Thursday, September 30, 2004

Managing by Blog

It's hard to manage if you Don't Blog, says Fortune Magazine.

"I don't have the advertising budget to get our message to, for instance, Java developers working on handset applications for the medical industry. But one of our developers, just by taking time to write a blog, can do a great job getting our message out to a fanatic readership.
Blogs are no more mandated at Sun than e-mail. But I have a hard time seeing how a manager can be effective without both."
- Jonathan Schwartz, President and COO, Sun Microsystems.

I wonder, how long will it be before blogs show up as classroom discussion material in b-schools ?

I believe that blogging is here to stay big time, though it might take a while to go mainstream. At a corporate, or even business school level, the 'support' for blogging appears, to me, to be a function of culture. At the core is probably the desire of the powers-that-be for control or, rather, the disdain for nonconformity. Control over not necessarily the people who are part of the community, but more likely the carefully crafted message they want to convey. But, that is missing the bigger picture.

I read many student blogs, and there are cases where I have found students who do things that are very closely aligned to my interests. I can instantly set up a dialogue to explore what is important to me. In a non-blog world, the path to getting there is much harder. Another example is from my workplace. I was at a meeting a couple of years ago when a senior person was talking about research his team had been working on for a few years. This stuff was so aligned with my thesis research at grad school that after the meeting I talked with him, and was collaborating with his team from the next day. If we had had internal blogs, say, then it is quite possible that I would have been blogging about my research interests, and they about theirs, and we could have hooked up much earlier for mutual benefit.

In my experience, one of the hardest things to do is staff new projects that are started internally within a company. Especially in the last few years, when new hiring has crawled to a halt, and internal resources have to be redeployed. In the software world, almost everyone has knowledge, interests, and skills in areas that are beyond the current or most-recent job description. The problem is, how do the two parties know what the requirement-availability is ? job postings, resumes etc are the way this is done now, but I think blogs can have an important role to play in bridging this gap.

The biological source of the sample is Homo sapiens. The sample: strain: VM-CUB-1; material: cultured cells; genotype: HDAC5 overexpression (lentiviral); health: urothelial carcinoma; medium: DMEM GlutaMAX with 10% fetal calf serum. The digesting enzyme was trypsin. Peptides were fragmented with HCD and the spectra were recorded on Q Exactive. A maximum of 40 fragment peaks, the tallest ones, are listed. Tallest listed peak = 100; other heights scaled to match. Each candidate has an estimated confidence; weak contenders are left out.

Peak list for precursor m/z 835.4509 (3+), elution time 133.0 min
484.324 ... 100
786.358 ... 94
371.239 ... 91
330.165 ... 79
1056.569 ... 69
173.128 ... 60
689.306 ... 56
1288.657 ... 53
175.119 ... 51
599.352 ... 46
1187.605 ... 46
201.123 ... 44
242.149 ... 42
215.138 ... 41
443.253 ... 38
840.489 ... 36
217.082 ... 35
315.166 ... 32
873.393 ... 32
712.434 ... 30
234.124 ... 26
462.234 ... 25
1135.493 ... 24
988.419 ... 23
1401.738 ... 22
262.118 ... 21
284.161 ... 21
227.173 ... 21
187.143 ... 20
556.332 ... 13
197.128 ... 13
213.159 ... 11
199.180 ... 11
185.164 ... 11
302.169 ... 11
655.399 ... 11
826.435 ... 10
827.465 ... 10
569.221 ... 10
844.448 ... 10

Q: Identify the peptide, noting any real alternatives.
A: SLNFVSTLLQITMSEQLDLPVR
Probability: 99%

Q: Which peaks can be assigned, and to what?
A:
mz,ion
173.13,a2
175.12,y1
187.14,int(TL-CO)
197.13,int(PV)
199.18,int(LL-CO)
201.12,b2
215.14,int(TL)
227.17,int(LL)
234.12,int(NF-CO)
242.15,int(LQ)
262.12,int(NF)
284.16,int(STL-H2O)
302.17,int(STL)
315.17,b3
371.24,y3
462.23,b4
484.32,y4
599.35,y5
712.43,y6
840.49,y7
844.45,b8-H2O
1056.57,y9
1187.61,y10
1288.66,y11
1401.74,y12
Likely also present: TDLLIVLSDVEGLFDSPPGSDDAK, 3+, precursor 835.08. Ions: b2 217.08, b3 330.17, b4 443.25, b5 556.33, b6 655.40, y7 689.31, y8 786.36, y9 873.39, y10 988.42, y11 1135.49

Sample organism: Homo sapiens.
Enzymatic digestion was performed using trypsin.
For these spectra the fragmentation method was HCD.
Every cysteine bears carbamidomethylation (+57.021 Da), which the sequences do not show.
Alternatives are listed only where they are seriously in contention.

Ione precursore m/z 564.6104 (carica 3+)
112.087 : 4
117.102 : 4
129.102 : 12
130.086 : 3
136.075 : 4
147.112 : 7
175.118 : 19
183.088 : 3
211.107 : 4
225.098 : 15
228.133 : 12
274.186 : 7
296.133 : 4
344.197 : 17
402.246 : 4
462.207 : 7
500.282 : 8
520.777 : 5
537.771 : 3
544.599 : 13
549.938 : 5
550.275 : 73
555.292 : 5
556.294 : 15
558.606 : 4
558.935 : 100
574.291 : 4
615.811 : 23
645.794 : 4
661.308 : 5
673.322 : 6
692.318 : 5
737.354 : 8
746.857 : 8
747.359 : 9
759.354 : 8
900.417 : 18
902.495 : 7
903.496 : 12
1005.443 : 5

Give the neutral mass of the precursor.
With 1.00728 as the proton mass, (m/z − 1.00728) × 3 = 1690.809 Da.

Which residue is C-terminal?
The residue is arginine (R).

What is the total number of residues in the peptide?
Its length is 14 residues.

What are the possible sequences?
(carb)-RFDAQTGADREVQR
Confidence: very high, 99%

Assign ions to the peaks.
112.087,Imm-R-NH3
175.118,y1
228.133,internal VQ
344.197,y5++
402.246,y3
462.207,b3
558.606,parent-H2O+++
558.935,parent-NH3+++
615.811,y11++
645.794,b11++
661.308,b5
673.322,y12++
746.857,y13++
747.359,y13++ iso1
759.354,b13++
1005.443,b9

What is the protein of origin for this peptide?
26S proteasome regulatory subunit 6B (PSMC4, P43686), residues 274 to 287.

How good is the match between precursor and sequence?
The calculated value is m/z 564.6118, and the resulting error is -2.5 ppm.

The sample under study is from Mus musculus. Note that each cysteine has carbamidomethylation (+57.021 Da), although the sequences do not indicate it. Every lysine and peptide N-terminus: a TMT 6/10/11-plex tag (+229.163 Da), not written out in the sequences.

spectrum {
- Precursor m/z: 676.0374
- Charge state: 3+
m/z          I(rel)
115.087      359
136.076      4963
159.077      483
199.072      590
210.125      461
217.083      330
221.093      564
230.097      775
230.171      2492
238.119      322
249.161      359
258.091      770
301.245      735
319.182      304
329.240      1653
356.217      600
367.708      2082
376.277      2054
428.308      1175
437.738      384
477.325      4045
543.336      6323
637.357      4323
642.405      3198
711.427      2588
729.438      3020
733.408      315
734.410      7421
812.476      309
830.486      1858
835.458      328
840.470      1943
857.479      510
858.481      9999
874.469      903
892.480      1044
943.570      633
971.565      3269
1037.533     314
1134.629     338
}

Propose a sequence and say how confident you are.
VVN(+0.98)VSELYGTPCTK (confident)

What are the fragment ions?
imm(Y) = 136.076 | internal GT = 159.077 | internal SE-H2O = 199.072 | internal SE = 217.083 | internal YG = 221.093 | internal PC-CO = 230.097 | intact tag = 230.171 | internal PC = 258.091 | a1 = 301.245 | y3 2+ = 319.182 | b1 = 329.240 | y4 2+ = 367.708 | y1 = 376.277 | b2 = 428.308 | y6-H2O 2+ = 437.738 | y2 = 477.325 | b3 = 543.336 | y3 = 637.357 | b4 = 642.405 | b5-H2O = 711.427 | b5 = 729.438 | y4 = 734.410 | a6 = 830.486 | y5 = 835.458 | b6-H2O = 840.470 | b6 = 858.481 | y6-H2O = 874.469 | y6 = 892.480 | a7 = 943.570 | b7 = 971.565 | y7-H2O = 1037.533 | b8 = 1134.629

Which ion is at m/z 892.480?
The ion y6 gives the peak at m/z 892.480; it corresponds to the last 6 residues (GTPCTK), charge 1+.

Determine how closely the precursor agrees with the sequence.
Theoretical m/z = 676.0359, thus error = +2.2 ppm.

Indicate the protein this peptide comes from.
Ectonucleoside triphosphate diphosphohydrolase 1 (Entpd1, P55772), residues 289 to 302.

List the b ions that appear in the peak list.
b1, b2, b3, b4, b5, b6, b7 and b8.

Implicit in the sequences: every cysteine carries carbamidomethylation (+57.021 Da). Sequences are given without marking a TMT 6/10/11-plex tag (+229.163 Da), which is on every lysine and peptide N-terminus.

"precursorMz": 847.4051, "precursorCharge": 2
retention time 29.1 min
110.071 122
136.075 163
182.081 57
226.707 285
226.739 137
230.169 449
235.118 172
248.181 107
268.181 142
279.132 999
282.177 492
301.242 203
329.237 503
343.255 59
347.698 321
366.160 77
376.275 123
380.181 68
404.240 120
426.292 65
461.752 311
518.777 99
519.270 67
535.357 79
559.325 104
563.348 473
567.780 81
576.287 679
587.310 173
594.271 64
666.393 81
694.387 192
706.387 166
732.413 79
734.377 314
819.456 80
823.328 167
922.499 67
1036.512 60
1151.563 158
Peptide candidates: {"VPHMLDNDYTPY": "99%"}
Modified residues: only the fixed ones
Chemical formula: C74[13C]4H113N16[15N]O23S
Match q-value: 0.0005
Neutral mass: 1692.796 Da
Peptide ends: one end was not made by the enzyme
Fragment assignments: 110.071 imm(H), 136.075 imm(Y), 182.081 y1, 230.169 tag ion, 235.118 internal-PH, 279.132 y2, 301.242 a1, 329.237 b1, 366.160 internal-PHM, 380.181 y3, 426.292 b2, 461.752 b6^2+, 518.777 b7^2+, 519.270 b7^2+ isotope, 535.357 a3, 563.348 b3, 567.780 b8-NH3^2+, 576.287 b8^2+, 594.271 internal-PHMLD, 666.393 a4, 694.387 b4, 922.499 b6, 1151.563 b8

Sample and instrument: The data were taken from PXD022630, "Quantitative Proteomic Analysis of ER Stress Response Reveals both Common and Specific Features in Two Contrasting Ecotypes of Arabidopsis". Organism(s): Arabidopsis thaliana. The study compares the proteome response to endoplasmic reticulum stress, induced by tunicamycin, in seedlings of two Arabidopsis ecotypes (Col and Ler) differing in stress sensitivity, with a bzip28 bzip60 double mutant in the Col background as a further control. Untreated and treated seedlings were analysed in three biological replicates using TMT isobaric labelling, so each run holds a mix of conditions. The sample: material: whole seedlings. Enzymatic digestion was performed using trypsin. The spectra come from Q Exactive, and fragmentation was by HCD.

I think Wharton is an interesting, though i'm not sure if it was so intended, experiment in exploring the collaborative use of blogging. It's great for us prospectives to get a sense for what goes on behind those curved red-brick walls. However, it would be interesting to learn if students themselves benefit from reading what 20-odd classmates write about. Does someone's mentioning of an issue on a blog provoke a widespread discussion ? Or the creation of a new club ? Do you get approached to do things based on what you blogged, but never would have had the time to talk to people in detail about ?

At the very basic level, corporations, b-schools, non-profits, etc. are nothing but a bunch of like-minded people pursuing common goals. Blogs are a great medium to find and form such communities. For this reason alone, I believe blogs will thrive.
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